Friday, May 22, 2009

A Case of Mistaken Identity

In life, not everything is as it seems but some people prefer to ignore reality so much that they create a bogus world. I often wonder how many times I've witnessed a scene where people behave as society expects, creating the illusion of normalcy. Yet, if I take for granted what I see, I'd never know there was anything askew.

The same could be said about writing horror. When creating a scene, it's best not only
to analyze the action but rather infuse malice to ordinary events. The objective should be to turn an innocent situation into someone's worst nightmare. By placing characters into plausible scenarios that are common to everyday life, a connection can be made with the reader, igniting the mechanism all horror writers hope to invoke--fear.

Here's an example:

Little Tommy Dunn scoops sand and gingerly places it on top of more grain. Droplets of sweat cascade off his long, curly hair landing on what he considers, his masterpiece. He packs in the sand with great care, biting his tongue, wrinkling his nose. A salty breeze mixes with a familiar lavender scent. He knows his mother is near.

"Tommy, you missed a spot."

The little first grader looks down and sees his classmate's big toe sticking out of the temporary makeshift grave.

"I told you to leave it alone. I drowned the little bully in the water so it'll look like an accident. They're supposed to find him anyway."

Little Tommy nods and smiles knowing that tomorrow school will be a more peaceful place.

While it's fun to make the ordinary horrific, it is even better when you apply the technique to a character. In my flash piece, "Mistaken Identity," I take a reader on a fantastic journey when the main character chases a familiar foe through an everyday urban setting.

Here's an excerpt:

The first time I saw the stranger, a bomb exploded at Times Square. I watched amazed as police officers rushed by unaware of the monster in our midst, but I knew what he was. He looked like them. You know the type. They hide their heads and their faces remain unshaven. I figured if I caught this fool, the FBI would have to let me back in.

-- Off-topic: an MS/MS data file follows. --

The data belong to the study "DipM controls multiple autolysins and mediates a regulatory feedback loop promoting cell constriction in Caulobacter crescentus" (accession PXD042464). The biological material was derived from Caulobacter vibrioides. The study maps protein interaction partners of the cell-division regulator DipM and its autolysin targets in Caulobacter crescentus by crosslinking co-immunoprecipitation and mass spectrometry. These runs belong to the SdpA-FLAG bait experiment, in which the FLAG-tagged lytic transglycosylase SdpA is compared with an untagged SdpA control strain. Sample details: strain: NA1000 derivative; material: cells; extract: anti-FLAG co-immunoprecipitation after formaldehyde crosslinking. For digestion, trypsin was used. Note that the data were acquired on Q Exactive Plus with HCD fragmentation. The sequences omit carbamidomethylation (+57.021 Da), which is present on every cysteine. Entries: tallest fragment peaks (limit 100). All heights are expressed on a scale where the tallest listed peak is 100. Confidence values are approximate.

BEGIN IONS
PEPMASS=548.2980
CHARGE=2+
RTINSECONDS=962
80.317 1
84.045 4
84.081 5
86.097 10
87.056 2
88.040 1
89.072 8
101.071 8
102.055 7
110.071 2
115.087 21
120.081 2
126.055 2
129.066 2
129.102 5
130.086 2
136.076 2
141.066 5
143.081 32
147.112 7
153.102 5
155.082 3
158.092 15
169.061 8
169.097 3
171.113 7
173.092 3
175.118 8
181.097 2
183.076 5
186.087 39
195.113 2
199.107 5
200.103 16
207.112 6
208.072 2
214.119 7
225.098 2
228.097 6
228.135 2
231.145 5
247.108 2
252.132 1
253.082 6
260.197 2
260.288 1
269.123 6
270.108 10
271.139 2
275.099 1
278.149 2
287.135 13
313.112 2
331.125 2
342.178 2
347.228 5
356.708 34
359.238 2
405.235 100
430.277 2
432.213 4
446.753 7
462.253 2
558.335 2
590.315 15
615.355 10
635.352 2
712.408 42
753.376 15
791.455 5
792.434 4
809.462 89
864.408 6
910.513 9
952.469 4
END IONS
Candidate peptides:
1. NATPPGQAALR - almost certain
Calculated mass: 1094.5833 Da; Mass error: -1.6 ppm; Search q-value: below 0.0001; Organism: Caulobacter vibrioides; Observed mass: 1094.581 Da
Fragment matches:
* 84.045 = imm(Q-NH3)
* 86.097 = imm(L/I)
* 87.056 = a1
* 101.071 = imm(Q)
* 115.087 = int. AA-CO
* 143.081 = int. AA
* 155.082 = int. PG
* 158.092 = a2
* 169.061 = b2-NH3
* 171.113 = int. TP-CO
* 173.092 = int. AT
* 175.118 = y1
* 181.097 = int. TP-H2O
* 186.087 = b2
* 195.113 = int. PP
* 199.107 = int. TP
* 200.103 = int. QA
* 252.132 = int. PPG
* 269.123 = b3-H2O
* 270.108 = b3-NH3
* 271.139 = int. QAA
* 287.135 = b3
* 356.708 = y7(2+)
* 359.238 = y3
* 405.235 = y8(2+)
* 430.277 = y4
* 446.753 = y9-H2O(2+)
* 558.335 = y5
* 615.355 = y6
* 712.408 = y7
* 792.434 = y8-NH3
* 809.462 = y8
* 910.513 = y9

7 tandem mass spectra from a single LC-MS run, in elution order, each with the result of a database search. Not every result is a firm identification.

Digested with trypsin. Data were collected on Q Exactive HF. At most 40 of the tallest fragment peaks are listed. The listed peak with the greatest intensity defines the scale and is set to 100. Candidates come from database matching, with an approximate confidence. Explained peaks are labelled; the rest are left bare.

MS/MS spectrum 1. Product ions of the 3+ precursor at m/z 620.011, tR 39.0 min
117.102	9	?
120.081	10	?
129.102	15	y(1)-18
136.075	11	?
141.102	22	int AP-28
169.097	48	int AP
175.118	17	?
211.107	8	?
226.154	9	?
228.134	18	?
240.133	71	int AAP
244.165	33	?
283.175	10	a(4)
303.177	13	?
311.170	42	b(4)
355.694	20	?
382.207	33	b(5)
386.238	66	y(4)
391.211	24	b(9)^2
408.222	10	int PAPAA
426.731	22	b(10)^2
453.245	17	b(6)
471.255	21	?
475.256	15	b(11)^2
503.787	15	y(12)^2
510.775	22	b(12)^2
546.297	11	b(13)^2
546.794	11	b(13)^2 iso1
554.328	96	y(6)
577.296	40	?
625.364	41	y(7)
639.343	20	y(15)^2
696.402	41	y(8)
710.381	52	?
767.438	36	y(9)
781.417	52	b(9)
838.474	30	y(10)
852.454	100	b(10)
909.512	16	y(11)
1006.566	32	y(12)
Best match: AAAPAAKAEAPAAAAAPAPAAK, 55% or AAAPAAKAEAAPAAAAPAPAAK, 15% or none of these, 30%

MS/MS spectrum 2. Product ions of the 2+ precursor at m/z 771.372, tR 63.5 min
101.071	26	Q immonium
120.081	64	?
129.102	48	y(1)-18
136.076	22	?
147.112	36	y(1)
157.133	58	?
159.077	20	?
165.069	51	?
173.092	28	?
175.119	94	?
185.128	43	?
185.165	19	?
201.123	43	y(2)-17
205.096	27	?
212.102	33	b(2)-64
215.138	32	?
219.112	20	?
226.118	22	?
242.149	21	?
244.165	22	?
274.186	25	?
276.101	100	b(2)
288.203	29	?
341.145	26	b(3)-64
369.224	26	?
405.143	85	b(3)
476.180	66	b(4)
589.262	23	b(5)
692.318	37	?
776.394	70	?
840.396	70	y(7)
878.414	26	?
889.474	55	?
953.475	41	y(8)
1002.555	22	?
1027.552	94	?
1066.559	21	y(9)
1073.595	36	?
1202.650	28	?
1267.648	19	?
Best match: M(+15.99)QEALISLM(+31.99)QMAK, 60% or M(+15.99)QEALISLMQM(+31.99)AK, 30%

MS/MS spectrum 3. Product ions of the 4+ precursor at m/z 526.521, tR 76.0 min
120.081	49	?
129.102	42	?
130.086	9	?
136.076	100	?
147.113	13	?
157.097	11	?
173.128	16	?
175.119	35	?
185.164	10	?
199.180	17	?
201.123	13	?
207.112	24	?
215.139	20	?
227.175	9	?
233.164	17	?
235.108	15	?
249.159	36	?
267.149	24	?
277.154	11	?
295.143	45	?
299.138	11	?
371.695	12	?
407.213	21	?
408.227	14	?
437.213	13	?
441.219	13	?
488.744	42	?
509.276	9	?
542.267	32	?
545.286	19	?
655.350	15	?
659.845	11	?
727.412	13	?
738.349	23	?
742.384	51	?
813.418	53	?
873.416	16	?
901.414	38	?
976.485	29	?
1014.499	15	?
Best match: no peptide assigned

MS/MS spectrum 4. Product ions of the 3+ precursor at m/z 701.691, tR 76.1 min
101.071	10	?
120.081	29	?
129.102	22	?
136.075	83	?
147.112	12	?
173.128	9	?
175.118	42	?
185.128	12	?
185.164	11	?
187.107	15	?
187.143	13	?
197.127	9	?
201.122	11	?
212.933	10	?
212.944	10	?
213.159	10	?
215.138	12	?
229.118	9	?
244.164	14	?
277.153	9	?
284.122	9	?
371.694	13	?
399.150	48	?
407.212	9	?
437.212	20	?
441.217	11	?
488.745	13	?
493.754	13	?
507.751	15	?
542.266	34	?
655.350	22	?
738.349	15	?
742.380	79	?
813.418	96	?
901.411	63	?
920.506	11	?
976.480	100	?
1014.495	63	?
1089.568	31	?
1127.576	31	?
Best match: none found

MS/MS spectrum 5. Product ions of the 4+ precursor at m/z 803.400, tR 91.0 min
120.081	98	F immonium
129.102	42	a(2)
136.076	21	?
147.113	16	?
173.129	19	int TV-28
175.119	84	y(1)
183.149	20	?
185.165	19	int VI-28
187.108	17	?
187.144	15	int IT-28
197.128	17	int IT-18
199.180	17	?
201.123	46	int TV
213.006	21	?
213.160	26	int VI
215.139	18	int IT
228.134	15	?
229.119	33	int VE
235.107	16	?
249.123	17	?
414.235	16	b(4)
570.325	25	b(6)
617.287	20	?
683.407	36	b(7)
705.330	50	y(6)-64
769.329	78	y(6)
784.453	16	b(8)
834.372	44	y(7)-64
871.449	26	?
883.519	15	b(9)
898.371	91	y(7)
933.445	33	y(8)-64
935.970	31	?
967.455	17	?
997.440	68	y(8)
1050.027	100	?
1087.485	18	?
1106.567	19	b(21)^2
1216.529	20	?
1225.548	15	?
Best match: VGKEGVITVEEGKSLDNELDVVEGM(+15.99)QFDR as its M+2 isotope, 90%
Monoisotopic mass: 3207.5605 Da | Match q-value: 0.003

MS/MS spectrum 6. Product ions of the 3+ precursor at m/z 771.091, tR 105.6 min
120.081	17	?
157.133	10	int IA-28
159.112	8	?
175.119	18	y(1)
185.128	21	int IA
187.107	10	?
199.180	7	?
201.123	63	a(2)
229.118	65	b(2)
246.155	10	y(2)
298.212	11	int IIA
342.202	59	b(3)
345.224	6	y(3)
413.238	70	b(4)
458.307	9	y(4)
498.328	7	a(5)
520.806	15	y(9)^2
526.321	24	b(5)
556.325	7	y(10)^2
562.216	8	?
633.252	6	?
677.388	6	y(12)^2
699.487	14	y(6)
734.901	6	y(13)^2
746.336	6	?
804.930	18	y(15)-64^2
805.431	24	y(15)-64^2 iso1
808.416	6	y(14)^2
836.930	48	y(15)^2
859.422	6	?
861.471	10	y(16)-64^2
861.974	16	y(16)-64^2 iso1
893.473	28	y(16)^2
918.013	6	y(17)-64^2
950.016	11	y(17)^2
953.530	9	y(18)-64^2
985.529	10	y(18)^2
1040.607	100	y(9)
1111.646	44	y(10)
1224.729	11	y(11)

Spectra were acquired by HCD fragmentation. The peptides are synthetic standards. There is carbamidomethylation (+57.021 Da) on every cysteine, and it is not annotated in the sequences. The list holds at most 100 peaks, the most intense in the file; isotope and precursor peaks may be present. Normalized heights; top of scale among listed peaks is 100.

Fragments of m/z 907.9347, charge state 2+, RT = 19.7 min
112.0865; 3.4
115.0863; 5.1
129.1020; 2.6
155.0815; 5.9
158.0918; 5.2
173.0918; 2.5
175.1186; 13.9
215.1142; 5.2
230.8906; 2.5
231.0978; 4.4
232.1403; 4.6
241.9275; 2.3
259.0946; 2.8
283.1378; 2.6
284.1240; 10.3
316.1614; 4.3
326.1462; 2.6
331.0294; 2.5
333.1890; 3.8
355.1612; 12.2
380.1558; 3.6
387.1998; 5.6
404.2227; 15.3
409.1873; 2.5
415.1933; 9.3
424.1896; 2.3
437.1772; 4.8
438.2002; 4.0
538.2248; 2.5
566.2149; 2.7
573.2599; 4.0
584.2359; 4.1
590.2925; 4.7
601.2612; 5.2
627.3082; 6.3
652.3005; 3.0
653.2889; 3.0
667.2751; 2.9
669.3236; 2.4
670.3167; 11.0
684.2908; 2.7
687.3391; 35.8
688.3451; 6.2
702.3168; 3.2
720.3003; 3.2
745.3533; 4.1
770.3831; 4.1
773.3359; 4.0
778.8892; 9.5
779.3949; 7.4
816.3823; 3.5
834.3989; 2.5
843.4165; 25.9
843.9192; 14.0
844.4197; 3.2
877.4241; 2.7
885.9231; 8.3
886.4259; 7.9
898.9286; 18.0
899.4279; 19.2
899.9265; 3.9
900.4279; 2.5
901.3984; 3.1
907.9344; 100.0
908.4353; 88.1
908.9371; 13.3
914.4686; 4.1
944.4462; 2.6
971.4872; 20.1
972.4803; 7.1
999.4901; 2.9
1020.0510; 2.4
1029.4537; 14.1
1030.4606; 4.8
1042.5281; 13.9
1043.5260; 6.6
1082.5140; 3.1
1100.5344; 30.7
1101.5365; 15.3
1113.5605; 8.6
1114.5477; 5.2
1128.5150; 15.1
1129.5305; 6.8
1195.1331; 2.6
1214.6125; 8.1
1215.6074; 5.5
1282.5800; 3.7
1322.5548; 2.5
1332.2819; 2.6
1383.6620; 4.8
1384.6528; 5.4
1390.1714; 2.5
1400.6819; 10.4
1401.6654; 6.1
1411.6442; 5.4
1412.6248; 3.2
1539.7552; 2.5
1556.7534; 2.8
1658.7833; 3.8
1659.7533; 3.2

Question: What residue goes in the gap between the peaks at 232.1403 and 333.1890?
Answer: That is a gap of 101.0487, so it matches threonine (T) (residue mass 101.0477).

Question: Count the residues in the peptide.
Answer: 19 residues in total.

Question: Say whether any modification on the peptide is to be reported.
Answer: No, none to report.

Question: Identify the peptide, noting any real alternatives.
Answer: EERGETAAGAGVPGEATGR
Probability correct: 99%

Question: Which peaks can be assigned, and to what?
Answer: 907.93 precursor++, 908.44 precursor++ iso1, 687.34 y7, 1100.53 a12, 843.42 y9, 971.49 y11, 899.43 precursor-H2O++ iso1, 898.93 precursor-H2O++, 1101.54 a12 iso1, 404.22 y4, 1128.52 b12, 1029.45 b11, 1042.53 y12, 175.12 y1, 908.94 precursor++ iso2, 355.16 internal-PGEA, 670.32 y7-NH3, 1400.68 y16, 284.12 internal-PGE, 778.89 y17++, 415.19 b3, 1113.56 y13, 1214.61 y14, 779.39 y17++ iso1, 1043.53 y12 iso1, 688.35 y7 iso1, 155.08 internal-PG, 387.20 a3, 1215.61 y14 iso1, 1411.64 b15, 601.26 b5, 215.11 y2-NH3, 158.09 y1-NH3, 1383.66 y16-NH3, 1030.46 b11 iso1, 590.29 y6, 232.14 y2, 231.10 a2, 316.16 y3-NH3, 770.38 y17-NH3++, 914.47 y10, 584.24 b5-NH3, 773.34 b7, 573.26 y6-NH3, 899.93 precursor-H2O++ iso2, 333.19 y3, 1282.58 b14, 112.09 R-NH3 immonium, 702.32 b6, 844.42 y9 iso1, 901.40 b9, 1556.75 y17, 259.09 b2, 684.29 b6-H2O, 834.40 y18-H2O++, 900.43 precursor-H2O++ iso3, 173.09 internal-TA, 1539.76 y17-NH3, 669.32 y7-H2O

I followed him back into the subway. His movements deliberate, his eyes cold and calculating. For a man of average height and portly build, he moved with uncanny stealth. I had to utilize my skills as a hunter not to lose him again because he had a knack for disappearing in a blink of an eye.

So the next time writer's block occurs, go outside, experience life and look at the ordinary with malice. You just may witness a wonderfully terrible case of mistaken identity.


  1. Psychosis is a biochemical disorder, not a result of childhood trauma, even when severe. Childhood trauma will lead to psychopathic killers who are not psychotic but have severe personality disorders. Serial killers are almost never not guilty by reason of insanity (NGRI) and hence are food for the death penalty.

    A small number, and I mean really small, of paranoid schilzophrenics who are psychotic and suffering from hallucinations or delusions may kill, but no consistent link to childhood trauma has been established

    Books and novels have been terribly misleading about the relationship between psychosis and violence.


  2. Thanks for your informed comment. Authors of slasher movies or novels like to link childhood trauma to horrific events because it makes for an easy explanation, however unlikely it may actually be. Let's face it, if everyone who has been wronged as a child would go out and become murderers, then this world would be vastly underpopulated.